On 10th April 1840, a small party of farmers and their families began to make their way across Waitaha (Canterbury Plains) from Te Waihora (Lake Ellesmere).
With two teams of bullocks, drays full of supplies and farm equipment, this event is believed to be the first time bullocks walked the land, and that drays and a plough crossed the swamps of Waitaha.
There is no doubt of the trouble the bullocks would have had – making their way across the swamps – their weight alone would have caused them to sink on more than one occasion. They headed toward a group of trees in the distance – a place of shelter, timber, food and hopefully water. That place was known to the Ngai Tahu as Putaringmotu – a place we know as Riccarton Bush.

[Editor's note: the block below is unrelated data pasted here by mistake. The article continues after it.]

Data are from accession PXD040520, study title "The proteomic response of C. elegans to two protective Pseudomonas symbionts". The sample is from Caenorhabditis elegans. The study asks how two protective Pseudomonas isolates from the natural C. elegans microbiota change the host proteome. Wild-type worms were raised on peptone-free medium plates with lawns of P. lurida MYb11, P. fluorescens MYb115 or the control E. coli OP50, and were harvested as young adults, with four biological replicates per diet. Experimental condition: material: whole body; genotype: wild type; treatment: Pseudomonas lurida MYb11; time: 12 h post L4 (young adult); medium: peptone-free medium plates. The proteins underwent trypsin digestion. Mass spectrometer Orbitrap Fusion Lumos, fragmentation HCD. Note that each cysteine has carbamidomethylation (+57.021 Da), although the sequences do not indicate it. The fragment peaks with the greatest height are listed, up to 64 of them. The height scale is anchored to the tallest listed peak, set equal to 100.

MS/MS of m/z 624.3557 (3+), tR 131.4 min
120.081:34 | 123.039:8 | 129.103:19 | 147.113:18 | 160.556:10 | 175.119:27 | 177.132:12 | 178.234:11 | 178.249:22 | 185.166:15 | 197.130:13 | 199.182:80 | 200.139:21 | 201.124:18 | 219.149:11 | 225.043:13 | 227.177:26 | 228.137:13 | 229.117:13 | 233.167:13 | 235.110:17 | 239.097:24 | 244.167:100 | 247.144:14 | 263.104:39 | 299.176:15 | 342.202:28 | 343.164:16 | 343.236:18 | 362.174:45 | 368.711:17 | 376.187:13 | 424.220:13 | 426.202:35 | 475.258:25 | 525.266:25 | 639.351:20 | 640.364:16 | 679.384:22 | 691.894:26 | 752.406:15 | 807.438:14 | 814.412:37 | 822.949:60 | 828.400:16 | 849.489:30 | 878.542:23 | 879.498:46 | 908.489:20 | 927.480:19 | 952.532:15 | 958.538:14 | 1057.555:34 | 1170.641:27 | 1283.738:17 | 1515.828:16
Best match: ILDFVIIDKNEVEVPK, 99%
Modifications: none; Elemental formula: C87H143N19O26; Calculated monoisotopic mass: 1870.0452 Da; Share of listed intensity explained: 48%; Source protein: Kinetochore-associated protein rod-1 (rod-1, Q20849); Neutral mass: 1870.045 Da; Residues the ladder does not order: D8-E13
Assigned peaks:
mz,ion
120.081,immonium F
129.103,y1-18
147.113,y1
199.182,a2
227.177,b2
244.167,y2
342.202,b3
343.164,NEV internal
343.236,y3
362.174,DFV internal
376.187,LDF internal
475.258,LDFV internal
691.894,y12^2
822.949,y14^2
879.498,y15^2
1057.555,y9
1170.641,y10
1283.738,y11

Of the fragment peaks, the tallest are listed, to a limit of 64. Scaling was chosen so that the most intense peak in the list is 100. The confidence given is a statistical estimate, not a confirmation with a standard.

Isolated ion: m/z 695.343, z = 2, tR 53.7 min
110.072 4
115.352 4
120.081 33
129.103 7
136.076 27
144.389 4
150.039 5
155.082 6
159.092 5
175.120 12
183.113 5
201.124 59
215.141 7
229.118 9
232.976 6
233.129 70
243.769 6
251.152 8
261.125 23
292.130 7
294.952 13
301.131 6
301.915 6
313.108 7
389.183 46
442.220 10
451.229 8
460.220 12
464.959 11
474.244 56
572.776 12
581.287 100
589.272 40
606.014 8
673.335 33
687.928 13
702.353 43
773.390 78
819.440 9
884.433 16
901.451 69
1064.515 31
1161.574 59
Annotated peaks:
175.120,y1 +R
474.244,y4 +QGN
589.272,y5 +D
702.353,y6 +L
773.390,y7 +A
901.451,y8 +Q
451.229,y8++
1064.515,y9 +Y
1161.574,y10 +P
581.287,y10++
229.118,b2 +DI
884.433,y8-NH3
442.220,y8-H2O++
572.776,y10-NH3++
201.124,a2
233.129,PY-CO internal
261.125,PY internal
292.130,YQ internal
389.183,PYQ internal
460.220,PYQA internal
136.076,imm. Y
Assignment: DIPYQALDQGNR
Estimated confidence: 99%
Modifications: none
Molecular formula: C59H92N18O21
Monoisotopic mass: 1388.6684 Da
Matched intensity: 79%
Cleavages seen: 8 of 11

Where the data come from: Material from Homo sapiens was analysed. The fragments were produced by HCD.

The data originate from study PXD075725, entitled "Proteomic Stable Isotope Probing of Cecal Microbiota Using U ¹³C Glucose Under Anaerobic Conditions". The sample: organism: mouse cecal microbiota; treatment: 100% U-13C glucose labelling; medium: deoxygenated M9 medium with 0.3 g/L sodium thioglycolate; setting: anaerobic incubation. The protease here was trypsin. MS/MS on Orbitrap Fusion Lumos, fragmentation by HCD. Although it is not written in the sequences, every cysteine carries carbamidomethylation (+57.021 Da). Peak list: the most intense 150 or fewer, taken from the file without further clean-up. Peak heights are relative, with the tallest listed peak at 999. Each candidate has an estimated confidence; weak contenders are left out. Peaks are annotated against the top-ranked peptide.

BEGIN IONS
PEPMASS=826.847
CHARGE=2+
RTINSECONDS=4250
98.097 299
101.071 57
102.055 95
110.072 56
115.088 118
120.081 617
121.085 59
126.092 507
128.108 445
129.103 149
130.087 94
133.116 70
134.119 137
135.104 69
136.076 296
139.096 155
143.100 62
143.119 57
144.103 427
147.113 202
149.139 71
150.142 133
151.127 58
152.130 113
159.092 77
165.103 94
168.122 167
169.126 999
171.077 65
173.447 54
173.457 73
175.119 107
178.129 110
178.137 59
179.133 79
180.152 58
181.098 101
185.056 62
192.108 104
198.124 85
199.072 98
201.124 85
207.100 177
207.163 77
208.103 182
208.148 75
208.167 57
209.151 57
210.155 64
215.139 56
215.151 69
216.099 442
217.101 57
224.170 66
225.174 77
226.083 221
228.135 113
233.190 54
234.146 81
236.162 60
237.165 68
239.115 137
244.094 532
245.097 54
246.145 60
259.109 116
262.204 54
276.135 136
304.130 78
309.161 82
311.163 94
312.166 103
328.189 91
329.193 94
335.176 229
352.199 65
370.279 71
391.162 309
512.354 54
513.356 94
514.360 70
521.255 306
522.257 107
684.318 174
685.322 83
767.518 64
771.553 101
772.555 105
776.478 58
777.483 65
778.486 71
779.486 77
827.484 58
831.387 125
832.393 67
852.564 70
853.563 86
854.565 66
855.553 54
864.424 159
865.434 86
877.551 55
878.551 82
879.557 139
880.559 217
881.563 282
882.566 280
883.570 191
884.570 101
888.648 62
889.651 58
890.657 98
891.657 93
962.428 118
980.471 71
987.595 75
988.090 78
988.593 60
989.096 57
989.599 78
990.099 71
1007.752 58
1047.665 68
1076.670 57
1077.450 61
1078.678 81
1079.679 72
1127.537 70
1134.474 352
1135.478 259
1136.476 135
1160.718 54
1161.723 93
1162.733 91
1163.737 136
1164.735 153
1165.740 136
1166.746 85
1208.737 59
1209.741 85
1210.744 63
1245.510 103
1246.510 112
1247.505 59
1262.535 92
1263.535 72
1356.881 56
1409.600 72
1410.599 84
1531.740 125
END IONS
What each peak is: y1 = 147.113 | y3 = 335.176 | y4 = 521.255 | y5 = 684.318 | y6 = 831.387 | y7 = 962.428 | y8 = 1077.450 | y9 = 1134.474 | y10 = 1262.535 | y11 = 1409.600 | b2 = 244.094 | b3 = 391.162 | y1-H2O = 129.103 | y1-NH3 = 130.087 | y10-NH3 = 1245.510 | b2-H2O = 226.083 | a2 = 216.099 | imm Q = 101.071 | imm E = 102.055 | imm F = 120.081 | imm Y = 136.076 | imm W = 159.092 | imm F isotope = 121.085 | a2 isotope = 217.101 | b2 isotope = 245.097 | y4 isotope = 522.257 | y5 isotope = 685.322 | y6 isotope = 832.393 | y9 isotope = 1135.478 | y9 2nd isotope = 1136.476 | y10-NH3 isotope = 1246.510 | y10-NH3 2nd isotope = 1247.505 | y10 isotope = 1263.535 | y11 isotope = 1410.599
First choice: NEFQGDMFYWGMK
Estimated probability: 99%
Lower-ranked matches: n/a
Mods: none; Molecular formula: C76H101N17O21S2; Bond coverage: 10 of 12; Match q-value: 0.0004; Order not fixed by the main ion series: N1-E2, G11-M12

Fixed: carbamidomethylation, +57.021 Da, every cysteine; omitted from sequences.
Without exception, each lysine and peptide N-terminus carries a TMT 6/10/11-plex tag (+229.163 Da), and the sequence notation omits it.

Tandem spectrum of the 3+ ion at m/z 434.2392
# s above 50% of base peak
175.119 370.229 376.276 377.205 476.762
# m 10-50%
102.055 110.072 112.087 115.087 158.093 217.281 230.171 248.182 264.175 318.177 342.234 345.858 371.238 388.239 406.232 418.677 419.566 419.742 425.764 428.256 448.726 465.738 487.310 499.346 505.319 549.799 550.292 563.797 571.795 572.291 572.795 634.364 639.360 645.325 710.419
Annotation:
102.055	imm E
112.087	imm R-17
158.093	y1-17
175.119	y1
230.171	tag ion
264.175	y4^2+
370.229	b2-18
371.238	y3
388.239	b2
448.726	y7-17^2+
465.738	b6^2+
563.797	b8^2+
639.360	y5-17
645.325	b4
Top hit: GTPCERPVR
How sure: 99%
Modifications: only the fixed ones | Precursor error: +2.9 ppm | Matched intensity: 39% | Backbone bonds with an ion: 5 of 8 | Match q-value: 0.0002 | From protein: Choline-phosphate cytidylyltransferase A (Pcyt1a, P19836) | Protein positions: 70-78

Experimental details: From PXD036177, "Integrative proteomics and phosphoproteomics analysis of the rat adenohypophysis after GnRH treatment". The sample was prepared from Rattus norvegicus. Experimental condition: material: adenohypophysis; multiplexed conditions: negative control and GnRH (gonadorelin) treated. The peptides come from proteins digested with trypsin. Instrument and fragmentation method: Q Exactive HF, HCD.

30 acres of land was soon cleared with wheat and potatoes being planted. 12 months into the adventure, news reached them that their land claim was invalid and hundreds of pounds that had been invested in the project were lost. They moved on.
And so Putaringamotu fell quiet again, that is until William Deans spotted it from the shoulders of Jimmy Robinson Clough and George Duppa a few short months later. A Scottish gentleman farmer with huge dreams, no one can blame William for choosing Putaringamotu over somewhere else. There was a stream, a ready supply of timber and most of all, land that already been broken and ploughed. The rest is history.
For a more in depth look at Riccarton before the Deans, please check out the following link: http://www.peelingbackhistory.co.nz/you-mean-there-was-life-at-riccarton-before-the-deans/
*image courtesy of Puhoi Historical Society – http://puhoihistoricalsociety.org.nz